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Don’t Let Tax Reform Keep You from Major Donor Effectiveness

I was recently asked about the impact of the Tax Cuts and Jobs Act that went into effect on January 1, 2018 on major donor giving.  In that tax reform, the standard deduction—the amount an individual or couple can claim without justifying it—essentially doubled. The fears of many is that having a higher deduction would limit giving because donors will not get a tax benefit if their deductions do not surpass the standard deduction.

There are a lot of debates and studies on the topic. However, the bottom line is that it is too early to tell.   That said, here are a couple things we do know:

  1. I polled my colleagues on the capital campaign and major gifts teams at Dickerson, Bakker & Associates, and not one has seen any evidence that the recent tax reform has impacted giving yet. Neither have I.
  2. Taxes are not a motivator for why major donors give. True, major gifts may impact when a major donor gives and/or what vehicle, but their actual motivation TO give is based in other things (such as expression of their values or it feels good).
  3. Most nonprofits lack a sufficiently robust major donor program for the tax reform to make a significant impact anyway.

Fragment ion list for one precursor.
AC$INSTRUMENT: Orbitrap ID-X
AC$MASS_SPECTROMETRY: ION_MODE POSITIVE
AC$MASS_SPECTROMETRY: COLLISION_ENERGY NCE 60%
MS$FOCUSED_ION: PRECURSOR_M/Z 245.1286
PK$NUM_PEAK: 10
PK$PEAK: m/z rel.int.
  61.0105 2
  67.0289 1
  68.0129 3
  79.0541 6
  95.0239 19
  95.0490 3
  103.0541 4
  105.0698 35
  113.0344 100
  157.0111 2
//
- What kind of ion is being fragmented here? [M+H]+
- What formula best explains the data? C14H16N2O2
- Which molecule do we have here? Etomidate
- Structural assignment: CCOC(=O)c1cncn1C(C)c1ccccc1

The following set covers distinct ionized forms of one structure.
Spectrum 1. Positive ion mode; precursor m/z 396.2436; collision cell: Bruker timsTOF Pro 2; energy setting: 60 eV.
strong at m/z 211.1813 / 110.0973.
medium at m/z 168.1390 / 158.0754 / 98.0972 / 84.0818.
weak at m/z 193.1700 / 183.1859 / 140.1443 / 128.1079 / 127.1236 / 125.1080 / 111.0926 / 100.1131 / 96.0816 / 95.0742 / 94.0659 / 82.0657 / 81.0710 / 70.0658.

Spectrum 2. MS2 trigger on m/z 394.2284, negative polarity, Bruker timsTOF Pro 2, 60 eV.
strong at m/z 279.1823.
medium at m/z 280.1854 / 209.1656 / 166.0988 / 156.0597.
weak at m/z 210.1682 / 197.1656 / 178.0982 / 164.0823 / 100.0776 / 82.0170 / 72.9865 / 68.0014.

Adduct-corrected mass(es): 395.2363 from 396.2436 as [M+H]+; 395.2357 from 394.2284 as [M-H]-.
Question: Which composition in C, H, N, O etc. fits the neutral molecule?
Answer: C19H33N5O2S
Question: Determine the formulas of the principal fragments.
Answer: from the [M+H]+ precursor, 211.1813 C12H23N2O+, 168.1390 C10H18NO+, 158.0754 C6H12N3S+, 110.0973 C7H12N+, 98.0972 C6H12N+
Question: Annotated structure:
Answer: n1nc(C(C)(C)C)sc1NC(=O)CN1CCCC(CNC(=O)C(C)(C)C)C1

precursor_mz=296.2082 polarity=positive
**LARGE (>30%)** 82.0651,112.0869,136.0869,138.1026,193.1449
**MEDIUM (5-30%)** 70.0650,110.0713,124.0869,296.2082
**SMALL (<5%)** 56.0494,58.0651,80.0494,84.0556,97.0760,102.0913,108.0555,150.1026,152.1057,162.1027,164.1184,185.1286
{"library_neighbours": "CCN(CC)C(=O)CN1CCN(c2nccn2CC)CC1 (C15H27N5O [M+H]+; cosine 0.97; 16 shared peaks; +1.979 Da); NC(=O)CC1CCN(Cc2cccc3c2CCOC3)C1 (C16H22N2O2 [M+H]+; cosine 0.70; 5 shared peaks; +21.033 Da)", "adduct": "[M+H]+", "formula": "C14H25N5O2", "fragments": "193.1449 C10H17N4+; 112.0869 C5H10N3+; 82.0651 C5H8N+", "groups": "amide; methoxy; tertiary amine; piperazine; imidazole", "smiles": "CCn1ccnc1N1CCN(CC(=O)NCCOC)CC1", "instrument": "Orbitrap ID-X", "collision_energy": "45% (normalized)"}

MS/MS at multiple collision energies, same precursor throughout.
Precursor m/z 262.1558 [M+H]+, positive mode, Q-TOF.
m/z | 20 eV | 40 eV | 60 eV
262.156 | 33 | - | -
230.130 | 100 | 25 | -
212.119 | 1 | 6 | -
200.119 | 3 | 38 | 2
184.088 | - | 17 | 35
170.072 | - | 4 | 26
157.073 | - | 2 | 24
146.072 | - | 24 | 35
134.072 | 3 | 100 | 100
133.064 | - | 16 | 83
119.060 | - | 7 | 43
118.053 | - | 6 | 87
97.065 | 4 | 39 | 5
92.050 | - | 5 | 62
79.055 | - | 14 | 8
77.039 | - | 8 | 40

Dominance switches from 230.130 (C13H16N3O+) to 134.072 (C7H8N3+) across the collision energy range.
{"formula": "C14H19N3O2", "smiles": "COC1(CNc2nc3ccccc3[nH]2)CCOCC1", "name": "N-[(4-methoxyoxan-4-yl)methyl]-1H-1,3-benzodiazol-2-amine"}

As fundraisers and nonprofit professionals, we can invest a whole bunch of time worrying about the tax reform. In fact, tax reform, busy donor schedules, and donor fatigue can all become excuses for ineffective major donor programs. The truth is, we need to be investing more time thinking about how to make our major donor program more effective than worrying about outside factors. Sadly, too many nonprofits are failing at the fundamentals of major donor fundraising.

Thankfully, it is not too late to invest in your major donor efforts.

You can start by reviewing your best donor prospects and assigning them to a fundraising staff member or a volunteer’s portfolio. As I write this, I am returning from a client visit in the Pacific Northwest who has a comparatively sophisticated major giving program. During my visit, I reviewed their portfolios only to discover they were missing several dozen donors with significant giving potential. Your nonprofit may be neglecting major donors as well.

Next, identify “next step touch points” for each donor in that portfolio.  You may invite them to a nonprofit mini-event, share your annual impact report, drop off a thank you gift, or offer a tour. It is likely time to ask for the gift. Contrary to popular opinion, most major donors are not asked enough! When you ask, be sure that what you are offering is appropriate for a major donor. It is all too common to see fundraising professionals asking for either too little or offering something that appeals to a mainstream donor and multiplying the dollar handle into a major donor range. Those approaches leave money on the table and reduce your nonprofit’s revenue.

Does this ring true for your organization?

I’ll be speaking at length on this topic at Faith in Numbers on October 30, 2018. Sign up for the conference today to hear more!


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